What we’ve learned from the Defence Strategic Review
The Strategic Review requires a new mindset to deliver new results

The Strategic Review requires a new mindset to deliver new results

Written by

Michael Shoebridge

While there’s only a single paragraph devoted to it down on page 23, it’s clear that the Defence Strategic Review and the billions of dollars the government will spend on Defence over the next ten years is all about grappling with Chinese power in the Indo Pacific.

It’s also inescapable (if largely unsaid) that our efforts to deter China from conflict will be part of a collective defence effort with the US and our other allies and partners – notably Japan, India and, of course, the other AUKUS partner, the United Kingdom. South Korea didn’t get a mention in the public Review, but it is also a key defence power and partner we must work with.

A one liner tells us that the challenge to our security from China isn’t just a distant one somewhere around Taiwan or in the South China Sea. Instead, it’s got local: “China is also engaged in strategic competition in Australia’s near neighbourhood”.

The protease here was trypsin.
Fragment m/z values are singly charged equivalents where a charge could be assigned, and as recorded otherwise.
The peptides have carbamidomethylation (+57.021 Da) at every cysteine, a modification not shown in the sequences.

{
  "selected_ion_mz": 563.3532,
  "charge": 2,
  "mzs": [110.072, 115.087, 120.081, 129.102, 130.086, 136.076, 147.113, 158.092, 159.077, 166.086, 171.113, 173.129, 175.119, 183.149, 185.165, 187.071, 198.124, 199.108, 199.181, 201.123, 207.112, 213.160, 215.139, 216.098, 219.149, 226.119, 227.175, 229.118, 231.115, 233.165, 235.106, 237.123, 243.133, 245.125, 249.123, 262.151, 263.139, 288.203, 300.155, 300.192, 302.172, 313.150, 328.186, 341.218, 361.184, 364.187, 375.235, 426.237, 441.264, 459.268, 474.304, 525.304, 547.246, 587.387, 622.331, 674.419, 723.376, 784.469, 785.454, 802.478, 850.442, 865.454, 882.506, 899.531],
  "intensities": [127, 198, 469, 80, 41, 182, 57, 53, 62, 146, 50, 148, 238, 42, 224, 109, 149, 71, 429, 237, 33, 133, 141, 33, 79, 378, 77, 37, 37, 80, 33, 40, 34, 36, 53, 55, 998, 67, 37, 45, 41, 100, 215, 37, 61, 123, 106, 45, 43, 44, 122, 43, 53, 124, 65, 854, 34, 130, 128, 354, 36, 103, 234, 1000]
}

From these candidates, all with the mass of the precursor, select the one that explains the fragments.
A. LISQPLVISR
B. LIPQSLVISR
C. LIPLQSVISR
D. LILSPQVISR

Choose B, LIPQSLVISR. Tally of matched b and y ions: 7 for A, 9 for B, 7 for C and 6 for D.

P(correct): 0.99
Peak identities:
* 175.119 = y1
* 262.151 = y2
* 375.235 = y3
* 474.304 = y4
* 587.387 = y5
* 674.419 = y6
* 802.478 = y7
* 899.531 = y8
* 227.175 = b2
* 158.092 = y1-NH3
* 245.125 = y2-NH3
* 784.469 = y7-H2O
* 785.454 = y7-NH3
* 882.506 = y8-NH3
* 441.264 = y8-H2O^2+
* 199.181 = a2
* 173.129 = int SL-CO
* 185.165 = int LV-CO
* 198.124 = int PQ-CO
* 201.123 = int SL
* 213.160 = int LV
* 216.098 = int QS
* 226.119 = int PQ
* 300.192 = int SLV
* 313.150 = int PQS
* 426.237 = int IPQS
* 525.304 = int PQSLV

This is behind the Review’s big idea that Australia should have a ‘strategy of denial’, delivered by a military with Anti-Access Area Denial capabilities like precision missiles in numbers, hardened and dispersed bases and forces and an Army that looks more like the US Marines than the big US Army. That’s good, because our Army needs to be able to fight in the Pacific like the Marines instead of being structured for land wars in places the Middle East or Europe.

We also hear that, right now, “Australia does not have effective defence capabilities relative to higher threat levels”. In other words, the Australian Defence Force currently is not capable of deterring China from playing the bigger security role it wants to in our near region, or capable of defeating Chinese military forces operating in our near region during a time of war.

That’ll be key to our own security and to Australia’s contribution to broader security in the event of a wider war. So it’s a big gap that must be fixed fast. Nuclear submarines arriving in the 2030s and 50s won’t do this.

There’s a lot in the Review and the government’s response to it about the changes being a fundamental shift from the Defence of Australia approach set out in Paul Dibb’s White Paper back in 1987.